THE ART AND CRAFT OF COMPILING NATIONAL ACCOUNTS STATISTICS AND THEIR IMPLICATIONS FOR RELIABILITY

Authors


  • Note: The author would like to thank Gert den Bakker, Mary Morgan, Henk Nijmeijer, and Bert Steenge for comments on an earlier draft of this paper. The author also thanks the two anonymous referees for helpful suggestions.

*Frits Bos, CPB Netherlands Bureau for Economic Policy Analysis, PO Box 80510, 2508 GM, The Hague, the Netherlands (f.bos@cpb.nl).

Abstract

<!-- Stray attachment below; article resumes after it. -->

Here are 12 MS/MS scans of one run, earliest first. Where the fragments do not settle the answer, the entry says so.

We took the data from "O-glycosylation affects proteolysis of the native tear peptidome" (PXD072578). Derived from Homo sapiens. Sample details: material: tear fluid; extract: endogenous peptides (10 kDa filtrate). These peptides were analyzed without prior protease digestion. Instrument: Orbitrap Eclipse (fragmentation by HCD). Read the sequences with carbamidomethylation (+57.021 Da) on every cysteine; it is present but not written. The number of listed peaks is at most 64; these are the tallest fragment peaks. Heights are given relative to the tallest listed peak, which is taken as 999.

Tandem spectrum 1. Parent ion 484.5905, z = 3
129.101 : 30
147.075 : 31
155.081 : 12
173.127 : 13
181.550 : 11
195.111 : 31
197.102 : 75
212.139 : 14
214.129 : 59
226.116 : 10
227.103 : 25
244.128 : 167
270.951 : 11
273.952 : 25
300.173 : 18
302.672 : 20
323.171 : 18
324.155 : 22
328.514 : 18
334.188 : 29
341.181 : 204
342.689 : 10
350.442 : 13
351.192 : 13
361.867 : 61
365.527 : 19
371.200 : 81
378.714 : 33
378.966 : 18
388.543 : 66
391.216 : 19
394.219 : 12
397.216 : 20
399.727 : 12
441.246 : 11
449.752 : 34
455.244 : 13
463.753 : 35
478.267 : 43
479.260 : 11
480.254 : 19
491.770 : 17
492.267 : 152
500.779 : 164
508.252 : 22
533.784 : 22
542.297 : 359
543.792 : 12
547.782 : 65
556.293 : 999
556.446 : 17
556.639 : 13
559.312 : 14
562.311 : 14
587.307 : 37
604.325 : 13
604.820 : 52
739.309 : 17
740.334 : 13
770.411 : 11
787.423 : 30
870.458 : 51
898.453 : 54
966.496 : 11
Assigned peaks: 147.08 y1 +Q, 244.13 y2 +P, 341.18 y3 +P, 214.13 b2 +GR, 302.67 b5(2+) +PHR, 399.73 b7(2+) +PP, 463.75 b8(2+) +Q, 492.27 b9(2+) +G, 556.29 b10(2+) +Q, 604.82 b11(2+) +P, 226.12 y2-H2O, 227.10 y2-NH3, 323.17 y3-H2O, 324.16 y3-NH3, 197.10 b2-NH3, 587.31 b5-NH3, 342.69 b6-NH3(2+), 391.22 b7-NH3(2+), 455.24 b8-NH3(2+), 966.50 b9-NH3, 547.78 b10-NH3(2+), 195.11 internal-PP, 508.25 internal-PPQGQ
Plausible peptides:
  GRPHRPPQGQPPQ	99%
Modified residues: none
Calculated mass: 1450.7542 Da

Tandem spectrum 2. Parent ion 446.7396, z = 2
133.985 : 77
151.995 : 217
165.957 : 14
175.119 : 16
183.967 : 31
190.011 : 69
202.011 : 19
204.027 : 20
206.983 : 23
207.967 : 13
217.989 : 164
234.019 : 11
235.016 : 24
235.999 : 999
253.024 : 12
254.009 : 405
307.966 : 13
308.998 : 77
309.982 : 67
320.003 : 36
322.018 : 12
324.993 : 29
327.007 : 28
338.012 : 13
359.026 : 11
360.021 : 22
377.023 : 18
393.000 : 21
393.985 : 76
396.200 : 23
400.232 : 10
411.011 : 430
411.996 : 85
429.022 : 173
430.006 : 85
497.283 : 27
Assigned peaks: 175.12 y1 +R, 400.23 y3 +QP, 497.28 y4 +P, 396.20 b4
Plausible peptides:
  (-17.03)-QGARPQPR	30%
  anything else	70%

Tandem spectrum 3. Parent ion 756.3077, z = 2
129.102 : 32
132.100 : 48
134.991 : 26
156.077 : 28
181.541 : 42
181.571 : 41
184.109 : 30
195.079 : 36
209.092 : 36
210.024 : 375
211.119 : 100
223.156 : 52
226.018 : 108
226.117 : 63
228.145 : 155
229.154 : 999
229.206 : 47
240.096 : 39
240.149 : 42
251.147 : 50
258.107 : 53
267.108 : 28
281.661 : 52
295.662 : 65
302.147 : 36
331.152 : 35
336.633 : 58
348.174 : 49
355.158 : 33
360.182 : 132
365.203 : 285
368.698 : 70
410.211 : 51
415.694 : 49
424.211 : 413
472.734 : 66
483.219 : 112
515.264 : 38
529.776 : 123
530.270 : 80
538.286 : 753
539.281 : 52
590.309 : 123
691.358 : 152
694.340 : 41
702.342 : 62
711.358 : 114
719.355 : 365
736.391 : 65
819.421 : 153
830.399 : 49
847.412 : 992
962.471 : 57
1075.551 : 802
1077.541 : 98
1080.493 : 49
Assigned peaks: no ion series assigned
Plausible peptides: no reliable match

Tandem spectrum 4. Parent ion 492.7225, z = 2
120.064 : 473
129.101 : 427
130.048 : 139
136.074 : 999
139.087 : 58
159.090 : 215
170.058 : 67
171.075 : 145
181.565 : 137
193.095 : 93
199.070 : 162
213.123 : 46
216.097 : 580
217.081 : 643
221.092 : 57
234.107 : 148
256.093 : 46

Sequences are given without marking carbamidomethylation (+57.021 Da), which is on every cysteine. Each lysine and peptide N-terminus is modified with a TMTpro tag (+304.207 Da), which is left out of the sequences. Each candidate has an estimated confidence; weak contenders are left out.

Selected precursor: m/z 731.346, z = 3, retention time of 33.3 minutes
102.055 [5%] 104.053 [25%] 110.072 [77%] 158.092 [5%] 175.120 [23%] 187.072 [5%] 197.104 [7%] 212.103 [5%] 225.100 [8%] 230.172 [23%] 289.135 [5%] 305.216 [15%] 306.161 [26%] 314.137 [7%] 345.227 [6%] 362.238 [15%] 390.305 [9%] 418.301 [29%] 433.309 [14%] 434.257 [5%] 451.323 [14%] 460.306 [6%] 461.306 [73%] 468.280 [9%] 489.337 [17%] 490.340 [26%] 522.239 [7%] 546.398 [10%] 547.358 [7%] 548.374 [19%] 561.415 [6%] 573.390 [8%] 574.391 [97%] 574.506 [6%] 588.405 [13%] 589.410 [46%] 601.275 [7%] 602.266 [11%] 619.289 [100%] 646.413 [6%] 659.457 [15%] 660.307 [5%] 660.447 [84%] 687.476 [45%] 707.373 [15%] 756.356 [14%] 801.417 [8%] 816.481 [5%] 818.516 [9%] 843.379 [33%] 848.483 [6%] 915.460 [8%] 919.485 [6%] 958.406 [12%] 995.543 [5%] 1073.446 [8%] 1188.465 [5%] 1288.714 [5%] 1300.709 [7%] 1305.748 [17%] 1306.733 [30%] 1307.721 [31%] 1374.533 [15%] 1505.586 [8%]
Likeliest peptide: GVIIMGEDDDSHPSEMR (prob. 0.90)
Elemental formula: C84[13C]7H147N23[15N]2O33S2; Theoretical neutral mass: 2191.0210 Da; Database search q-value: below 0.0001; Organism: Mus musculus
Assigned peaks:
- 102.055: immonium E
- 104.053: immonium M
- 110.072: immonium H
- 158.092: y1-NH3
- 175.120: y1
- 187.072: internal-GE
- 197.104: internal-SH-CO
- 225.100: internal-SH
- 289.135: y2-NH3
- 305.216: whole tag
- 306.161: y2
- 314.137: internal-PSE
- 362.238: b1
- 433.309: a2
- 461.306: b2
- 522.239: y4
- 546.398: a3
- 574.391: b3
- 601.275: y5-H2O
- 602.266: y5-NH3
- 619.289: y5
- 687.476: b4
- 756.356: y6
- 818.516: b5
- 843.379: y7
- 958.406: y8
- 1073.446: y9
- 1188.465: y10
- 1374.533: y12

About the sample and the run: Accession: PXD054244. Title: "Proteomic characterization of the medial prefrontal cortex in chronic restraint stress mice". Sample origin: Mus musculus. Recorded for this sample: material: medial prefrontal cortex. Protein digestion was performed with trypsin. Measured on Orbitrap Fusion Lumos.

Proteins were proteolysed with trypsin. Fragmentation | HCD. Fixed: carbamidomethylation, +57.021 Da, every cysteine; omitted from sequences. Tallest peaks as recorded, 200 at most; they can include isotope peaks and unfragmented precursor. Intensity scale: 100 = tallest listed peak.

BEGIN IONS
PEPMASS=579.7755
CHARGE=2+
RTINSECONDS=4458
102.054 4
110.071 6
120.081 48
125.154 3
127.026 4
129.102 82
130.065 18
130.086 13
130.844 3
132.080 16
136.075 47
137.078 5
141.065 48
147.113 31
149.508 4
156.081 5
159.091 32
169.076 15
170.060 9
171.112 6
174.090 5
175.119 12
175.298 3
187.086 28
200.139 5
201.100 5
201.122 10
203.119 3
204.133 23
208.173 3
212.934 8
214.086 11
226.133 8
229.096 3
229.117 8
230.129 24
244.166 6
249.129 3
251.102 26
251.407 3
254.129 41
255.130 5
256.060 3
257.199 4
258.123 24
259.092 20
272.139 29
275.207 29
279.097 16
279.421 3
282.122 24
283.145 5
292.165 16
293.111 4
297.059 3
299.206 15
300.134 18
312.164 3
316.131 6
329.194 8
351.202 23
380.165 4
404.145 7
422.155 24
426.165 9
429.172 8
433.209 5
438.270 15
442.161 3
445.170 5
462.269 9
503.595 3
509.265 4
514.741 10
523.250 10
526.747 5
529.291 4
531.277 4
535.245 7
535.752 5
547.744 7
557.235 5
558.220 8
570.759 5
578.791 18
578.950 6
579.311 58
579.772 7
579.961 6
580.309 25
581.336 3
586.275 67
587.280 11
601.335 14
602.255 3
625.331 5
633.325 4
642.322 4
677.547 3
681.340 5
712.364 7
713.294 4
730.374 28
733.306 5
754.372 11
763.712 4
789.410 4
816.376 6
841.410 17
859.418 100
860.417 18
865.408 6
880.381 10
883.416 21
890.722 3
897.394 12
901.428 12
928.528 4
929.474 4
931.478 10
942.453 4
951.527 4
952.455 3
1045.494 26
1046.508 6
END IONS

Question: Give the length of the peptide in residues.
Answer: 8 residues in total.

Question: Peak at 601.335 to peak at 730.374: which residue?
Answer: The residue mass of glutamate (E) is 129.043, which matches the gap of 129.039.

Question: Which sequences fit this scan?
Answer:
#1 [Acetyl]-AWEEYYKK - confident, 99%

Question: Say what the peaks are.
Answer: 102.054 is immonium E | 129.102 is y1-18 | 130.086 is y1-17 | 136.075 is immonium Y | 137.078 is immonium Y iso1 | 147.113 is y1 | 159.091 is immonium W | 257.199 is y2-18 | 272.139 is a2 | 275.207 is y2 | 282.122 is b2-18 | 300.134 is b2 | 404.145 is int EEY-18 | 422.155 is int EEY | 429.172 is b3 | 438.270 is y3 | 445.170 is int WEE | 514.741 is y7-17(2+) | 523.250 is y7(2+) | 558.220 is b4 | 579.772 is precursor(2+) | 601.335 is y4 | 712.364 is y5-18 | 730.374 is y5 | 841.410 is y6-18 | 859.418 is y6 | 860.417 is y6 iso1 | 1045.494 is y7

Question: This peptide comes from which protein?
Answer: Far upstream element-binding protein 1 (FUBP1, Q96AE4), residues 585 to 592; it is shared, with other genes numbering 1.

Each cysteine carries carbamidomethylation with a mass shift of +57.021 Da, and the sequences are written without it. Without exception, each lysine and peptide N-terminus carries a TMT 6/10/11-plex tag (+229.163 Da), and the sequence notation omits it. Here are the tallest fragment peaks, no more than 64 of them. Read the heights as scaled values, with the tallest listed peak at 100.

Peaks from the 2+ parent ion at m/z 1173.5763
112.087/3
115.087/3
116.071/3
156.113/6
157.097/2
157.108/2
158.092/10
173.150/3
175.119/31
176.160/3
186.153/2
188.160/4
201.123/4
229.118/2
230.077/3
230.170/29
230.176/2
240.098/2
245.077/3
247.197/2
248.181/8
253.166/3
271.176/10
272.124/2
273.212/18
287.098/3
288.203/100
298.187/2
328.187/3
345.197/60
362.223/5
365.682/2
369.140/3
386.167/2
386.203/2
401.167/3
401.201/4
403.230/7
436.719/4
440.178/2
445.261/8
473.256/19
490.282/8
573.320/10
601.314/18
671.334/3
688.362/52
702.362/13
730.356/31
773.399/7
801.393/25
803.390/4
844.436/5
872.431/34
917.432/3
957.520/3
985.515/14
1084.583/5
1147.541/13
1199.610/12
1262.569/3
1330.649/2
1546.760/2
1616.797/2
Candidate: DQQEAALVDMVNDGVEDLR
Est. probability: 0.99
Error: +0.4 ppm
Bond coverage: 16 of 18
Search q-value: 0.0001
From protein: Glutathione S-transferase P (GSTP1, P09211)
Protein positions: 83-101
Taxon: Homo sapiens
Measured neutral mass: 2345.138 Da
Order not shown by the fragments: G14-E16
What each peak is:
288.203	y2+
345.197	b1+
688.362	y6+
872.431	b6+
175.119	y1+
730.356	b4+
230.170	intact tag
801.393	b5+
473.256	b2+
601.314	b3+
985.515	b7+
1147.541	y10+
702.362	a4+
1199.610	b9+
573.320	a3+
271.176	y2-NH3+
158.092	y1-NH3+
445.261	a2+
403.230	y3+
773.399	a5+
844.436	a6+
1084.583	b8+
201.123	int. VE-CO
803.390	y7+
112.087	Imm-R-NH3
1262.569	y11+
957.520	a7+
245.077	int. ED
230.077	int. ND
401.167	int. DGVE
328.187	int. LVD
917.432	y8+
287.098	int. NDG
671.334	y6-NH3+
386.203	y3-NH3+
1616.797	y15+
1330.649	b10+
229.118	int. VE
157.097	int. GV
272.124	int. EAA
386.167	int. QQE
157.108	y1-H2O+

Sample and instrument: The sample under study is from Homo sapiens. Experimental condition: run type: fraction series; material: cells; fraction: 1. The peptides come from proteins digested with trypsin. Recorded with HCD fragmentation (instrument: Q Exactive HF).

This paper provides a systematic overview of the compilation and reliability of national accounts statistics. It illustrates the various issues with a wide range of examples and stories from national accounts compilation practice. National accounts statistics are estimates of a universal accounting model (SNA93). The operational versions of the model decide what is actually estimated. They are estimated by expanding and transforming the available data with accounting identities, assumptions, and plausibility checks. The estimates reflect personal knowledge and skills, resources, and policy. For a specific type of use, the universal and operational national accounting concepts are usually not perfect. The quantitative importance of such conceptual “measurement errors” is often overlooked but can be substantial. For assessing the reliability of national accounts statistics, sampling theory is not very important. The major methods are consistency checks, sensitivity analysis, and analysis using a description of the data sources, operational model, and compilation methods.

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